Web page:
It’s National School Choice Week, and voucher advocates continue to push their ideological agenda at the highest levels of government. Sen. Lamar Alexander (R-Tenn.) today proposed sweeping legislation that would direct $24 billion in public funds to block grants for state voucher programs. Families living under the poverty line would receive an average of $2,100 per eligible child to apply toward tuition at any accredited school.
Yesterday marked the start of “National School Choice Week.” Although some of the groups and individuals behind this annual event are interested in things like charter schools and public school choice, it’s mainly a vehicle for promoting private school voucher plans.
Vouchers, of course, aren’t really about choice. Oh, there’s choice, all right – for the schools. They get to decide which students they will admit. They get to decide what to teach them. They get to decide who will teach there. They get to decide if they want to impose theology onto students. Read more
As the state of Utah prepares to defend its beleaguered same-sex marriage ban, the recent appointment of its new lead outside attorney has shed some revealing light on its real motivations for the fight. Read more
Are Ohio residents too dumb to fully take advantage of the state’s voucher program? Some “school-choice” advocates seem to imply as much.
The Mansfield News Journal reported that the vast majority of Ohio’s EdChoice “scholarships” – they’re really vouchers – which are available to students in so-called “failing” schools, were not claimed for the current school year. Read more
The Supreme Court made it clear decades ago that our public schools aren’t meant to be places for spreading religion. But for legislators in three states, court rulings are no deterrent to their dogmatic agendas.
Lawmakers in South Carolina, Virginia and Tennessee are debating bills that are designed, supporters say, to “put prayer back in schools.” The tactics vary, but in each case the desired outcome is the same: a potentially unconstitutional violation of the separation of church and state. And the legislators behind the bills aren’t shy about their motivations.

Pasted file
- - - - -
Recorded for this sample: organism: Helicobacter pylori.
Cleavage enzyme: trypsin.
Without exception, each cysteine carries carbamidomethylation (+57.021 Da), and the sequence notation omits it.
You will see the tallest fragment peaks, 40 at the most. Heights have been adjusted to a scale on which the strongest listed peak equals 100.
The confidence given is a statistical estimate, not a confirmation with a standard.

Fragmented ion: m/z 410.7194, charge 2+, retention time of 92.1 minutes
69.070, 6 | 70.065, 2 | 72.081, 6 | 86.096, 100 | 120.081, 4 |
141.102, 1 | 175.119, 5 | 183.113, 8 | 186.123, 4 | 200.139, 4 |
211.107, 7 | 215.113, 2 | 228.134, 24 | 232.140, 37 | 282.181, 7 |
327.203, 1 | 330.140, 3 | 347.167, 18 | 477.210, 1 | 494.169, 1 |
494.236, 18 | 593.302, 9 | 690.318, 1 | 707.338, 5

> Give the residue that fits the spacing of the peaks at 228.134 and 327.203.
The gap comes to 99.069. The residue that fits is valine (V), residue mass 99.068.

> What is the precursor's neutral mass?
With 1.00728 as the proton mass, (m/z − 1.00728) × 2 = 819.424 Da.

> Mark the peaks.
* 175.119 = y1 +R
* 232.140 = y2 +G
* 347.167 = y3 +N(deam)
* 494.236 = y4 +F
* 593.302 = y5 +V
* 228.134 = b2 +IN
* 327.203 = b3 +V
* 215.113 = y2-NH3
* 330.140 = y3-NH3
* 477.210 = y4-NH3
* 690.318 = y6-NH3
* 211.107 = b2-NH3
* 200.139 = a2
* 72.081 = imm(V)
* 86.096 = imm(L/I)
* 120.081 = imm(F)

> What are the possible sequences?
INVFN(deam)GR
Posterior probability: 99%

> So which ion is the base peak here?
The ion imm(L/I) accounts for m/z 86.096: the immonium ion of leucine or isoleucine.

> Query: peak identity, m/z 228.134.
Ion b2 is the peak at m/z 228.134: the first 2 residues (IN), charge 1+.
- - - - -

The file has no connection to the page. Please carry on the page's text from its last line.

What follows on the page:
Note: Today is the federal observance of Dr. Martin Luther King Jr.'s birthday. This blog post is a re-publication on an item that originally appeared on Jan. 13, 2006.
Today marks the federal observance of Dr. Martin Luther King's birthday. Since his tragic assassination on April 4, 1968, King's memory has been pressed into service in highly unusual ways that King himself would not have supported.
A position coach for the University of Connecticut’s football team said he intends to add a new “superstar” recruit to the Huskies’ squad: Jesus Christ.
UConn, which is a public institution, recently hired Ernest T. Jones to serve as the team’s running backs coach and also as its director of “player engagement.” Since nobody would know what “player engagement” means without an explanation, Jones was kind enough to clarify. Read more
I still use a large desk calendar, one made out of paper. (Yep, I admit I’m a dinosaur.)
This calendar thoughtfully fills me in on holidays major and minor. On March 17, I can celebrate St. Patrick’s Day and Benito Juarez’s Birthday. I wouldn’t want to miss Administrative Professionals Day on April 23, and Victoria Day (May 19) is a big deal in Canada. For you internationalists, Oct. 24 is United Nations Day.
But one holiday that does not appear is Religious Freedom Day, which is today, Jan. 16. Read more